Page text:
Life & Faith

November 1: Saints Cosmas and Damian the Holy Unmercenaries and their Mother Theodota

Cosmas and Damian were unmercenaries and miracle-workers. They were brothers both in the flesh and in the spirit, born somewhere in Asia Minor of a pagan father and a Christian mother. After their father’s death, their mother Theodota devoted all her time and effort to educating her sons and raising them as true Christians. God helped her, and her sons matured as sweet fruit and luminaries of the world. They were learned in the art of medicine and ministered to the sick without payment, not so much with medicine as by the name of the Lord Jesus Christ. They were called “unmercenary physicians,” that is, unpaid physicians, for they healed freely and thus fulfilled the commandment of Christ: Freely ye have received, freely give (Matthew 10:8). So careful were they in healing men free of charge that Cosmas became very angry with his brother Damian because he accepted three eggs from a woman, Palladia, and ordered that he not be buried alongside his brother Damian after his death. In fact, St. Damian did not accept these three eggs as a reward for healing the ailing Palladia, but rather because she adjured him in the name of the Most-holy Trinity to accept these three eggs. Nevertheless, after their death in the town of Fereman, they were buried together according to a revelation from God. The holy brothers were great miracle-workers both during their life and after their death. A snake crawled through the mouth and into the stomach of a certain farm laborer during his sleep, and the unfortunate man would have died in the greatest pain had he not, in the last moment, invoked the help of Saints Cosmas and Damian. Thus, the Lord glorified forever the miracle-working of those who glorified Him on earth by their faith, purity and mercy.

Venerable Dragutin (Theoctistus in Monasticism) of Serbia

Saint Dragutin was the brother of Saint Stephen Milutin, the son of King Stephen Urosh I, and the grandson of First-Crowned King Saint Stephen (September 24). Dragutin, a true Christian, after a short reign, abdicated in favor of his brother Stephen. He withdrew to Srem, secretly living as an ascetic in a grave which he dug with his own hands. During his righteous life, Saint Dragutin toiled much over converting the Bogomil heretics to the true Faith. He surrendered his soul to God on March 2, 1316.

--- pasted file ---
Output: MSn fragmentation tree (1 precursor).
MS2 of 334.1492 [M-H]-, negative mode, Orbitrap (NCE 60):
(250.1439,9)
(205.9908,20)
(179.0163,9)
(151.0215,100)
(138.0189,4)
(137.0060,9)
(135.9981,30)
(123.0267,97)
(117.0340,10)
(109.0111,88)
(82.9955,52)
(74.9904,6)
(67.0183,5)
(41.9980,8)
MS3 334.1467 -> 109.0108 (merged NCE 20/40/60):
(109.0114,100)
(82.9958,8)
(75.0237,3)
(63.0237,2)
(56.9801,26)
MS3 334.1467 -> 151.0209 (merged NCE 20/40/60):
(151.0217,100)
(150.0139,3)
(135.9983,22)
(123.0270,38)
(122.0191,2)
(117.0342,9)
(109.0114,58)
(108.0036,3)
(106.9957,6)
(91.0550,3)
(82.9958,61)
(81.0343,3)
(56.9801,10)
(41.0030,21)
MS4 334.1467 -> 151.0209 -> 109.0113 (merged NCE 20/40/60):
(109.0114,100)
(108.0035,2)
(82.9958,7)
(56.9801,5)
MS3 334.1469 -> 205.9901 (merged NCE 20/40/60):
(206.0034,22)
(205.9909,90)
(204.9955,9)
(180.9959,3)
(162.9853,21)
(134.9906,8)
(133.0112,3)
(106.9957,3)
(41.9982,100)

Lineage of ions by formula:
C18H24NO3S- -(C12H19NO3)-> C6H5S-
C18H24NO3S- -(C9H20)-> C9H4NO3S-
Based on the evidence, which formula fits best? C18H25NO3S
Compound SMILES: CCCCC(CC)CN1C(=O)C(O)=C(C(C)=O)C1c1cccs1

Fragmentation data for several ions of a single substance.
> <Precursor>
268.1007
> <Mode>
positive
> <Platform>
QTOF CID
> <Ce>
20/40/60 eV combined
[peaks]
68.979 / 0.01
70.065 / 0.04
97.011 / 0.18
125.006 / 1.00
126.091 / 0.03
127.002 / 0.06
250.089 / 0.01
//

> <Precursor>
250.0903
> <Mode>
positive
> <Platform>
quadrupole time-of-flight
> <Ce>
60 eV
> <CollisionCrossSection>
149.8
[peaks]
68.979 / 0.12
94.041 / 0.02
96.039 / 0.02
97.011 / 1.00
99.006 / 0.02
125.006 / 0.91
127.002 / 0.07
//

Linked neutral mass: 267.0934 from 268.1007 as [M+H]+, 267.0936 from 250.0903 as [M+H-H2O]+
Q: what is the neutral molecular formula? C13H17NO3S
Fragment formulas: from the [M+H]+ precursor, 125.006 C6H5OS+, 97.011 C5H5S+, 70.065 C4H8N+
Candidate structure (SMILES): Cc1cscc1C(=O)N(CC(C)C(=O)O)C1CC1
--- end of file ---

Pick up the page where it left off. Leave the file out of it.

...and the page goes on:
St Arsenije Of Srem, The Second Archbishop Of Serbia

St. Arsenije, the second archbishop of Serbia, was the most ascetic of the brotherhood and the most responsible student of Saint Sava. Regarding his spiritual development, the founder of the autocephalous Serbian church was particularly concerned for and tried to protect his spirit. He would successfully develop the young serbian archbishop, which was crucial for the serbian state and its public life throughout the middle ages. In his history, the excellent biography written by the archbishop Danilo II, he states that St. arsenije was a native of srem, of which historical records show that the medieval territory included present-day Srem and Posavina, the Kolubara valley, all the way to the regions’ limits.

Martyr Nestor of Thessalonica

The holy Martyr Nestor was very young in age, handsome in appearance, and he was known to the holy Great Martyr Demetrios (October 26), for he had instructed Nestor in the faith.

The Emperor was visiting Thessaloniki, and he built a high platform in the midst of the city so that a gigantic barbarian named Lyaios could wrestle there and be seen by everyone. Beneath the platform many spears and other sharp weapons were placed pointing upward. When Lyaios defeated his opponents, he threw them down onto the spears and they died. Many Christians were forced to fight Lyaios, and were killed. When Nestor saw how Emperor Maximian rejoiced over the victories of his champion, he disdained his pride. Seeing the miracles of Saint Demetrios, however, he took courage and went to the prison where the holy Martyr was confined, and fell at his feet.

Holy, Glorious Demetrius the Myrrh-gusher of Thessalonica

The Great Martyr Demetrius the Myrrh-gusher of Thessalonica was the son of a Roman proconsul in Thessalonica. Three centuries had elapsed and Roman paganism, spiritually shattered and defeated by the multitude of martyrs and confessors of the Savior, intensified its persecutions. The parents of Saint Demetrius were secretly Christians, and he was baptized and raised in the Christian Faith in a secret church in his father’s home.

By the time Demetrius had reached maturity and his father had died, the emperor Galerius Maximian had ascended the throne (305). Maximian, confident in Demetrius’ education as well as his administrative and military abilities, appointed him to his father’s position as proconsul of the Thessalonica district. The main tasks of this young commander were to defend the city from barbarians and to eradicate Christianity. The emperor’s policy regarding Christians was expressed simply, “Put to death anyone who calls on the name of Christ.” The emperor did not suspect that by appointing Demetrius he had provided a way for him to lead many people to Christ.